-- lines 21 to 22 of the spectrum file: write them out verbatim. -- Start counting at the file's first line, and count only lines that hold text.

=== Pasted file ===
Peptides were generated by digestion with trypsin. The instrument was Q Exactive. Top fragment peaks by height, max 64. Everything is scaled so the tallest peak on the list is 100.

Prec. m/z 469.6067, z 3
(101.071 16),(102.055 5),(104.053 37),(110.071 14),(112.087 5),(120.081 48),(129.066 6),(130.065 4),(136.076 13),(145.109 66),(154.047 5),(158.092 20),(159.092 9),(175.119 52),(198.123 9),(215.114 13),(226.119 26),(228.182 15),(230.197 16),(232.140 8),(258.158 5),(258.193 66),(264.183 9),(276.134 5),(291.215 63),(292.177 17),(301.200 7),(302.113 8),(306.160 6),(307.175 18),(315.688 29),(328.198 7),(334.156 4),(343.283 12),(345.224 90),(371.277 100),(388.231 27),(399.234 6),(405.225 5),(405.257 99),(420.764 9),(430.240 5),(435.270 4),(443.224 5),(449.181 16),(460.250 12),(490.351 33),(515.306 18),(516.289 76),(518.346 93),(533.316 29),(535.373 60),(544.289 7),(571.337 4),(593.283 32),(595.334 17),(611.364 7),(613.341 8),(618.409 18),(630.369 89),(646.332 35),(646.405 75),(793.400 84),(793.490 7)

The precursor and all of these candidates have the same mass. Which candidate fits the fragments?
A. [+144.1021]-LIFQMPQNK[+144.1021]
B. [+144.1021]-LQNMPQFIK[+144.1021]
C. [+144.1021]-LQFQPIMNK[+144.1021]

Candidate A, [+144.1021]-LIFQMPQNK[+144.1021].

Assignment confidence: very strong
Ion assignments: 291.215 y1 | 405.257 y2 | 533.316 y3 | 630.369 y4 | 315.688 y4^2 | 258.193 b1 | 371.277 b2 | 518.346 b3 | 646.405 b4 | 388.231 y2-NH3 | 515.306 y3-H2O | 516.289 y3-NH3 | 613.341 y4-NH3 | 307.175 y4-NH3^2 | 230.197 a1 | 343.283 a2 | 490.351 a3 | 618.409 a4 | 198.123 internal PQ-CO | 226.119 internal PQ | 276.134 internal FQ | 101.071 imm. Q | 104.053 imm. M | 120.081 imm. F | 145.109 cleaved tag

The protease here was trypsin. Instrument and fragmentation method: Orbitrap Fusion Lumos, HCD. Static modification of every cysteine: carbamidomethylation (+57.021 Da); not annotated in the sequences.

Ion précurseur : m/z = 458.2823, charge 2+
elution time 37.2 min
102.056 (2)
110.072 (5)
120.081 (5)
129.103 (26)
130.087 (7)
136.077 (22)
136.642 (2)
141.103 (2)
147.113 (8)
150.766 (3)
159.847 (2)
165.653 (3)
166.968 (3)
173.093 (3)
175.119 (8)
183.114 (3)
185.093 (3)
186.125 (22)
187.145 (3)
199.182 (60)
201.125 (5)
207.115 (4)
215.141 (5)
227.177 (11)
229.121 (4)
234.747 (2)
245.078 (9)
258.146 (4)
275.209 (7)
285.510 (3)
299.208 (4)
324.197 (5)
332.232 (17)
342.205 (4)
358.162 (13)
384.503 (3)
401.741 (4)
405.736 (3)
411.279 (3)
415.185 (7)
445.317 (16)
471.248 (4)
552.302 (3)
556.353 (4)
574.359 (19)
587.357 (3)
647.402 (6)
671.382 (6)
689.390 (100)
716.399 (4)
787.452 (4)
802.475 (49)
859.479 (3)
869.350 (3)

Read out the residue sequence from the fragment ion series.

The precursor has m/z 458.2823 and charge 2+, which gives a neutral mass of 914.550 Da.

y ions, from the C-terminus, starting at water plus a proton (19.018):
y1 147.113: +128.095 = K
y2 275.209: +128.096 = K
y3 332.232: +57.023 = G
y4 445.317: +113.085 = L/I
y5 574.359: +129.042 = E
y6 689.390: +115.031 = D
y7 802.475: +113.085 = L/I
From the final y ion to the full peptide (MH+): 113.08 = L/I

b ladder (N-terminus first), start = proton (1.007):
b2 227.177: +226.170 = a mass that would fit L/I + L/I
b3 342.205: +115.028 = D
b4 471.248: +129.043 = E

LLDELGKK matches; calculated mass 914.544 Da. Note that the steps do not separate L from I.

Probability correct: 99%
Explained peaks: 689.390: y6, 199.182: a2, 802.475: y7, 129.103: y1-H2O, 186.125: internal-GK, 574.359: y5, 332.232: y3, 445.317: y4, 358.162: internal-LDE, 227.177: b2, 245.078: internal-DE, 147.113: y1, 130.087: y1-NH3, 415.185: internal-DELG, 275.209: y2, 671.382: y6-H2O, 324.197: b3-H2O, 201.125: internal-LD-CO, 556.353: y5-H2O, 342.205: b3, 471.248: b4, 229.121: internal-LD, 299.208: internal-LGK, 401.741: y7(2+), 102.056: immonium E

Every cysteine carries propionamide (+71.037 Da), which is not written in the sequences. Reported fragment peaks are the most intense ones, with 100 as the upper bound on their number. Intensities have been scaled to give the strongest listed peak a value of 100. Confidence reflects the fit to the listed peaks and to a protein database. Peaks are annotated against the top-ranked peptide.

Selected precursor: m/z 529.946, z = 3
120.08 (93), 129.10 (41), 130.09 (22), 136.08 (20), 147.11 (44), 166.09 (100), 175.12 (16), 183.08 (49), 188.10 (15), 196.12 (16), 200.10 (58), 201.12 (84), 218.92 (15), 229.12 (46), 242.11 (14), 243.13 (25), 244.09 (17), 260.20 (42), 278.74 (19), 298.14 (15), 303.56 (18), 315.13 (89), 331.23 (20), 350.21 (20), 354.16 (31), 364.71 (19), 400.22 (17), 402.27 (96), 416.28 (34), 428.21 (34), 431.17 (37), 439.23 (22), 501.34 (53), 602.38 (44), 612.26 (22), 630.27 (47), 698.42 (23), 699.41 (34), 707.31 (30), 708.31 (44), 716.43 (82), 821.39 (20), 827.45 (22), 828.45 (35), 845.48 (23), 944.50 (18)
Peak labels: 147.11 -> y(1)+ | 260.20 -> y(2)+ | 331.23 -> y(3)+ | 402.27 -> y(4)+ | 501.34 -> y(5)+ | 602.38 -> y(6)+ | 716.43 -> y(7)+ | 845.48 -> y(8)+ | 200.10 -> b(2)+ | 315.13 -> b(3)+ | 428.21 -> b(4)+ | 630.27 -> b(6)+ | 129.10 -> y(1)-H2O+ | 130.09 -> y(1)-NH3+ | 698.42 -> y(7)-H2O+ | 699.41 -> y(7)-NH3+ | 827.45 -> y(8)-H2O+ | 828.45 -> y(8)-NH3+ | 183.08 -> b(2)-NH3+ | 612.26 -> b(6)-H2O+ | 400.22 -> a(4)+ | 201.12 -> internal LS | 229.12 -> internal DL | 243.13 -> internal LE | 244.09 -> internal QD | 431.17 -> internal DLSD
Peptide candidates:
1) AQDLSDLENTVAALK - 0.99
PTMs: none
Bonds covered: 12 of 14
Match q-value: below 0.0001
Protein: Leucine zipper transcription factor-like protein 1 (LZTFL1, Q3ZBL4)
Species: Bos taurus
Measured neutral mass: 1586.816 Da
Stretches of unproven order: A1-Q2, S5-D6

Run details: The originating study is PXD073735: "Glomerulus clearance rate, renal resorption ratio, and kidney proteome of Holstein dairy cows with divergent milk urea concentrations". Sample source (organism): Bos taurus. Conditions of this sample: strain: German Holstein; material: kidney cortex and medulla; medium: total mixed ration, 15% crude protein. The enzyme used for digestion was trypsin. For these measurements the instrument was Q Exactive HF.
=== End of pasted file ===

141.103 (2)
147.113 (8)